TOKYO • Kim Jong-un (picture) rumbled into Vladivostok yesterday aboard his armoured train, looking for a friend to help him through a rough patch with US President Donald Trump — Russian leader Vladimir Putin.
Wearing a black overcoat, Kim stepped onto a red carpet a day before his planned meeting with Putin for his first summit with the Russian leader since coming to power in 2011.
The trip — coming almost a year after Russia’s invitation — appeared timed to show that Kim has alternative sources of support after his failed meeting with Trump in Hanoi left North Korea with no clear path to escape a US-led international economic embargo.
While Putin has little money to share and is unlikely to make any moves that could violate sanctions or create another dispute with the US, Kim may have to settle for Russian pledges of diplomatic and economic support.
But the two leaders don’t plan to make any joint statements or sign agreements, according to Yuri Ushakov, Putin’s foreign policy aide.
Kim said the summit will be a “starting point for productive talks on cooperation”, Vesti TV reported him as saying in an interview. Below are some of what Kim wants:
Diplomatic lifeline. Much has changed since Joseph Stalin helped Kim’s grandfather, Kim Il-sung, set up the Democratic People’s Republic of Korea in the aftermath of World War II, including the Soviet Union’s collapse and China’s emergence as North Korea’s main benefactor.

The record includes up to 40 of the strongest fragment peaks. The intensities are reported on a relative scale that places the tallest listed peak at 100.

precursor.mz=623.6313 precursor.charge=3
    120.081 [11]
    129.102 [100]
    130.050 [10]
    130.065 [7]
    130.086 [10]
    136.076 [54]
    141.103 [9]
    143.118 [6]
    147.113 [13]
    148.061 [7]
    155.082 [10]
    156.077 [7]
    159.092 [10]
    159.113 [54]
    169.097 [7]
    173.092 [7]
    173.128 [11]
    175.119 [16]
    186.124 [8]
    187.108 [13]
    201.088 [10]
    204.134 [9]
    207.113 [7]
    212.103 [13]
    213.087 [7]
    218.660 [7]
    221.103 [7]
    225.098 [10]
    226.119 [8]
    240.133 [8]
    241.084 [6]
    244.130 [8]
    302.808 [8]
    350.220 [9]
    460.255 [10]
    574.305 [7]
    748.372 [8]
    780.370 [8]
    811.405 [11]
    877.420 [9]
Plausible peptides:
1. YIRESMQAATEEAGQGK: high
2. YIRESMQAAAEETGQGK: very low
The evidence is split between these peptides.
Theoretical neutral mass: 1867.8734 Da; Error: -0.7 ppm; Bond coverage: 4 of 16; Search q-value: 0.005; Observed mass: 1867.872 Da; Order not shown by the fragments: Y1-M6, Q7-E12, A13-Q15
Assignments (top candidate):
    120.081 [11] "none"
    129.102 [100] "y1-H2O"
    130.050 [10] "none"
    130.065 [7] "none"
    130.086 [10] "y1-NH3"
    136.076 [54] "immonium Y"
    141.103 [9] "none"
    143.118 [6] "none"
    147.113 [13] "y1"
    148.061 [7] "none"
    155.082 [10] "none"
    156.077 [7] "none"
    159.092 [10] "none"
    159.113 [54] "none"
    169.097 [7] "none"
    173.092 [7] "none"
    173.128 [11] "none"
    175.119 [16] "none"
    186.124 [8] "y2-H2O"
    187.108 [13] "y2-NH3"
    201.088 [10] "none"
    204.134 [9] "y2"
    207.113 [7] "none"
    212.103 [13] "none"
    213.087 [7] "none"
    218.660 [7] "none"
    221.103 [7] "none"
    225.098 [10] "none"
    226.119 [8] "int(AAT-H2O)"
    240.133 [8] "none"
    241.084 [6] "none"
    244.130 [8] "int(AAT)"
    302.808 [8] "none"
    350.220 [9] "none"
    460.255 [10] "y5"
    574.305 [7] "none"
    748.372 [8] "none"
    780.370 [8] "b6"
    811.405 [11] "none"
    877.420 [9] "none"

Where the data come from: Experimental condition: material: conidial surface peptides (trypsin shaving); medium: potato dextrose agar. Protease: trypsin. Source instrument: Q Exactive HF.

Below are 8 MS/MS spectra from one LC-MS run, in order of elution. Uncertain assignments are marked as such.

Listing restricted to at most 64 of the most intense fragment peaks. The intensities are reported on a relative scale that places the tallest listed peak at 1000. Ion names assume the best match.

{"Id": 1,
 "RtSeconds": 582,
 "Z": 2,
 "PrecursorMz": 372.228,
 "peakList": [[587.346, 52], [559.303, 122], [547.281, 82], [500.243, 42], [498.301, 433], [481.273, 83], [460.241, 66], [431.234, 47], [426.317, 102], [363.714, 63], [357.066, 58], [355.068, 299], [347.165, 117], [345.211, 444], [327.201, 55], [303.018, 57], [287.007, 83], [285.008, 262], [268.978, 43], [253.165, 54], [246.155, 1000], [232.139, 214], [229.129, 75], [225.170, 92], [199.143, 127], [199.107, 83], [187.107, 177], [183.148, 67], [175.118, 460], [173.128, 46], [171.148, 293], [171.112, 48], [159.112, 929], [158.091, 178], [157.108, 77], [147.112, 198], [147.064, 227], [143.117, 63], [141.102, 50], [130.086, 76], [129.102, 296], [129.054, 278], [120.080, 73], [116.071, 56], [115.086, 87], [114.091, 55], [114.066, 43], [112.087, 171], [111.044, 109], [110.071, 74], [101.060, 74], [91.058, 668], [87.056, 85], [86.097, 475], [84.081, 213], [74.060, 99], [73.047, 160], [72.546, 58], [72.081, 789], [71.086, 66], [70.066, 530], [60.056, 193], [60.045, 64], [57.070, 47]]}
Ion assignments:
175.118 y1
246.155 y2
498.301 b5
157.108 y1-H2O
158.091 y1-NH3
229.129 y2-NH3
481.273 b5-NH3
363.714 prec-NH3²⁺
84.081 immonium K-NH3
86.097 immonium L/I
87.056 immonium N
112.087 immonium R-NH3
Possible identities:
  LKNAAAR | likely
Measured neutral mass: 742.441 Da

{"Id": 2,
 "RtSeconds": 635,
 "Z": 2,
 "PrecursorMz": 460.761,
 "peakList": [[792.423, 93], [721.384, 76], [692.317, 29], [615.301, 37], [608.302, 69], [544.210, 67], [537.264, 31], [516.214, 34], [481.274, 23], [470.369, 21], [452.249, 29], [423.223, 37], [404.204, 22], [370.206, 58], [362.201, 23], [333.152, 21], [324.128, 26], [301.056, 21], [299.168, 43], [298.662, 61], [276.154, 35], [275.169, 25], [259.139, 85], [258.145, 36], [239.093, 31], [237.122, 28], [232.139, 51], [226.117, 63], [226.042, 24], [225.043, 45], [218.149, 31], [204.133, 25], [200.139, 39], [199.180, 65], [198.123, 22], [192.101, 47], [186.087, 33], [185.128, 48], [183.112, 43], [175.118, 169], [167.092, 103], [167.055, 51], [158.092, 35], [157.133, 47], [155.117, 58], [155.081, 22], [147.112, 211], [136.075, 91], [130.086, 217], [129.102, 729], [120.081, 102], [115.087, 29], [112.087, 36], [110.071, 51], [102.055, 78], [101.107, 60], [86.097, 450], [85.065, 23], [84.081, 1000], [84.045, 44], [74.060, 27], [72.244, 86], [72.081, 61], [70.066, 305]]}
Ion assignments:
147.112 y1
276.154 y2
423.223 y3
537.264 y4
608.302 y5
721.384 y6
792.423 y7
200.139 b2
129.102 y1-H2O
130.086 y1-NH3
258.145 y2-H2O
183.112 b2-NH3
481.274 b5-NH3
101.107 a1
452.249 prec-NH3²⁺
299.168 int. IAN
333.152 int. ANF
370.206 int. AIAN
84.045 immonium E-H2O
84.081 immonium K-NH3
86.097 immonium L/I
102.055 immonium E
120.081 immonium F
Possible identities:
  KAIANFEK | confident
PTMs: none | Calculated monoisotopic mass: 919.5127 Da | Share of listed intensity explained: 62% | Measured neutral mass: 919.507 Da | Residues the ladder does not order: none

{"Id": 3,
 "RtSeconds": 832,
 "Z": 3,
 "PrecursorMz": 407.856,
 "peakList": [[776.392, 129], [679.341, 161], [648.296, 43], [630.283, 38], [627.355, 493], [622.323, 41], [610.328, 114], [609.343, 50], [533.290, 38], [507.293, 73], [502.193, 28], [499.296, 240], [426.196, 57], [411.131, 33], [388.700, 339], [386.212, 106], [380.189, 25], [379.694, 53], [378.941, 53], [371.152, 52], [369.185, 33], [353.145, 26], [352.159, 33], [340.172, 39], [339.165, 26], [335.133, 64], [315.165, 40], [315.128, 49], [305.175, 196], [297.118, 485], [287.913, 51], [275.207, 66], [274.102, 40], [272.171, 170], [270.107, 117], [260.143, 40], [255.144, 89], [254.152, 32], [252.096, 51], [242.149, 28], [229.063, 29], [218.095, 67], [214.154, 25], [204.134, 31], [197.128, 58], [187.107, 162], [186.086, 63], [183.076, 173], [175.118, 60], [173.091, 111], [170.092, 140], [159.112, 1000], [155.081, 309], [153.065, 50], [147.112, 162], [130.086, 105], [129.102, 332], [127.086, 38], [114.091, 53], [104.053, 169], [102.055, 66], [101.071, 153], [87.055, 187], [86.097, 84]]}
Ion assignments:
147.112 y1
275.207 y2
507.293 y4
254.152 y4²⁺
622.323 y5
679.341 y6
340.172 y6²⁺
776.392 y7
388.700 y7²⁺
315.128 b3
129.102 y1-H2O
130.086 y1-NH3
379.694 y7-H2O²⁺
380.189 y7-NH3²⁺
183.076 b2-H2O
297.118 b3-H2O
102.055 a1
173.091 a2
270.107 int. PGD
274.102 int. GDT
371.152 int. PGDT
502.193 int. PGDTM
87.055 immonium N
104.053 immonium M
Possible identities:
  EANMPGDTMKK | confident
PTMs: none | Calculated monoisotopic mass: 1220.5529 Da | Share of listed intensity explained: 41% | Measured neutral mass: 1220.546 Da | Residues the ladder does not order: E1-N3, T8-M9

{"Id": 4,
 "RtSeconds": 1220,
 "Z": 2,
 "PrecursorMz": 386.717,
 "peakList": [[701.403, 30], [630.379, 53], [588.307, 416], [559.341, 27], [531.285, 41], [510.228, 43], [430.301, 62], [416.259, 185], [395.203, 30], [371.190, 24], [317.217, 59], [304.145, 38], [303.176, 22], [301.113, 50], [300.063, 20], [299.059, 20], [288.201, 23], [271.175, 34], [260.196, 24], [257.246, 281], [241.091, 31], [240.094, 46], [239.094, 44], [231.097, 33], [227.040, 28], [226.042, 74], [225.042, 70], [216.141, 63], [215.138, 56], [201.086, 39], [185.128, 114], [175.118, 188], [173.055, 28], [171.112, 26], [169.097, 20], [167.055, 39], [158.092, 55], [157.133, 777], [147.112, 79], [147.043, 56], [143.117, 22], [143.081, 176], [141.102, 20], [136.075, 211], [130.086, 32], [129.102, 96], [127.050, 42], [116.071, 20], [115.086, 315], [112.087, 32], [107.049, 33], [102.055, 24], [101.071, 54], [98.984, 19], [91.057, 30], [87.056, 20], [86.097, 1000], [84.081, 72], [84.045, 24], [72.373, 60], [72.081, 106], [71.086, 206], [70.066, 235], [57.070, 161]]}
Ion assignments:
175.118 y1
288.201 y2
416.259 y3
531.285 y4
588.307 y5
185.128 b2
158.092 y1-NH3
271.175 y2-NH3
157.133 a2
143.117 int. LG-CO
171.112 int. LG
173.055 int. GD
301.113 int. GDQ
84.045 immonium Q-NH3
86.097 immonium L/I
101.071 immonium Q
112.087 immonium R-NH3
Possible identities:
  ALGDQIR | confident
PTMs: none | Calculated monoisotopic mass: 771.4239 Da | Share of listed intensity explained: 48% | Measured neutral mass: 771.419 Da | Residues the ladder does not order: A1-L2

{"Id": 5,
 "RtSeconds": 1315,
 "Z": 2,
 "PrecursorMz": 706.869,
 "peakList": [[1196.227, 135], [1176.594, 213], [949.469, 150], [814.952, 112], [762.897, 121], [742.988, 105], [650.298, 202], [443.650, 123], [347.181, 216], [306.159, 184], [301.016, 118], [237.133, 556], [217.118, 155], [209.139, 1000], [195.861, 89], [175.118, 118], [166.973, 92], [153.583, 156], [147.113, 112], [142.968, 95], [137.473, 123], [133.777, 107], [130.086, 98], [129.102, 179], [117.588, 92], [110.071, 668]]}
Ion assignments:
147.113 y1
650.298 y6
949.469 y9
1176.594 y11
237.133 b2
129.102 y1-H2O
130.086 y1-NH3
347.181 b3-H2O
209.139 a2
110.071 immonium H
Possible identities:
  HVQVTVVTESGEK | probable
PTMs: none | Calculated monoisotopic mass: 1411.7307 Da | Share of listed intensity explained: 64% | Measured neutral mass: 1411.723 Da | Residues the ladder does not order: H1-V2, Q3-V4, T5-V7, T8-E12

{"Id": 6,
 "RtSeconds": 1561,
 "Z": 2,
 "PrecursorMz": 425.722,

Putin has preserved some Russian influence on the Korean Peninsula, hosting North Korean workers and participating in six-nation nuclear talks, but has so far not met Kim.
Both Kim and Putin have something to gain by meeting now.
Kim wants to protect the diplomatic profile he built during a series of unprecedented trips abroad last year and demonstrate to Trump that he has friends beyond just China.
For the Kremlin, the meeting is a chance to show Russia’s still a player in a major global issue where it’s been largely upstaged by China and the US. “It’s thanks to the Korea issue that there’s been some positive movement in the US-Russian relationship,” said Georgy Toloraya, head of the Centre for Asian Strategy at the Russian Academy of Sciences.
Sanctions relief. Russia has largely followed China’s lead on sanctions, joining Beijing to support United Nations (UN) penalties when Kim was testing weapons of mass destruction and urging relief after he stopped.
Putin’s veto on the UN Security Council (UNSC) could give him leverage to chip away at some sanctions on the grounds that they’re violating intended protections against “adverse humanitarian consequences”.
Still, Russia has pledged to abide by UNSC resolutions and there’s no sign Putin would take the risk of violating them.
Transportation links. Decades of sanctions, stagnation and excessive military spending have left North Korea’s infrastructure in bad shape.
And Russia, which shares a 17km border with the country, wants it upgraded to gain access to the North and South Korean markets.
Kim has sought to improve his rail system, which could carry South Korean goods to China and Europe and provide broader access to an estimated US$6 trillion (RM24.78 trillion) in mineral resources, according to a 2013 estimate by the North Korea Resources Institute in Seoul. — Bloomberg